All understanding can be interpreted in terms of process, mode and direction.
The two fundamental processes of understanding are the unconscious and conscious respectively.
Holistic (synthetic) knowledge is based (directly) on the unconscious, whereas partial (analytical) knowledge is based (directly) on the conscious.
The two fundamental modes of understanding are the cognitive and affective which are initially closely related with conscious and unconscious respectively.
Rational (impersonal) knowledge is based directly on the cognitive mode and emotional (sense) knowledge based (directly) on the affective mode.
The two fundamental directions of understanding are the external and internal respectively.
Objective knowledge relates (directly) to the external direction; subjective knowledge relates (directly) to the internal direction.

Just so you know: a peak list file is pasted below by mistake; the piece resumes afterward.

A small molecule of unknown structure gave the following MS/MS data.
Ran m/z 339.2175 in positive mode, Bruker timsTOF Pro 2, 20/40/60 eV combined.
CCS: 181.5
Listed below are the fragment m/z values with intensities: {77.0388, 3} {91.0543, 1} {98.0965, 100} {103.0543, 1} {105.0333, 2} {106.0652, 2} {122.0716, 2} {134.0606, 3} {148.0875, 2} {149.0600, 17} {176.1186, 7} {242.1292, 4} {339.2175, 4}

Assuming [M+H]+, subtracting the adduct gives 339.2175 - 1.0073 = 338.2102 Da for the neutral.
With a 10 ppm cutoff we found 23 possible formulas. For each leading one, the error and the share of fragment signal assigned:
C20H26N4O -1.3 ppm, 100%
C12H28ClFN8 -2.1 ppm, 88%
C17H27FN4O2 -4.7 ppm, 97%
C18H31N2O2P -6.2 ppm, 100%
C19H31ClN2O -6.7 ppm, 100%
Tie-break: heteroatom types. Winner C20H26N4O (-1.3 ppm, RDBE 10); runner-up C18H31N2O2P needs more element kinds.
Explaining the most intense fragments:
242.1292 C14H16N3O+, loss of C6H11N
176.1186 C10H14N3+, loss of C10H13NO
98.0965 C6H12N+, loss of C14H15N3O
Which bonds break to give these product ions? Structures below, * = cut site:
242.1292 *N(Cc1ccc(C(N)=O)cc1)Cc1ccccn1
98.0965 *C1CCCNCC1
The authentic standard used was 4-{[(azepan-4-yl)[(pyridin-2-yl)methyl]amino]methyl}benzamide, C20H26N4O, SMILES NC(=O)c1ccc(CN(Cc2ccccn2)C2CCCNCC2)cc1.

In dynamic mathematical terms, conscious and unconscious processes are "finite" and "transfinite" with respect to each other.
In like manner cognitive and affective modes are "real" and "imaginary" with respect to each other.
Finally, external and internal directions are "positive" and "negative" with respect to each other.
Initially, all these directions are considerably confused in experience. The linear level is concerned with the explicit differentiation of direction (only) whereby the external is separated from internal and literally posited in experience.
The linear level is thereby one directional (dimensional) in nature.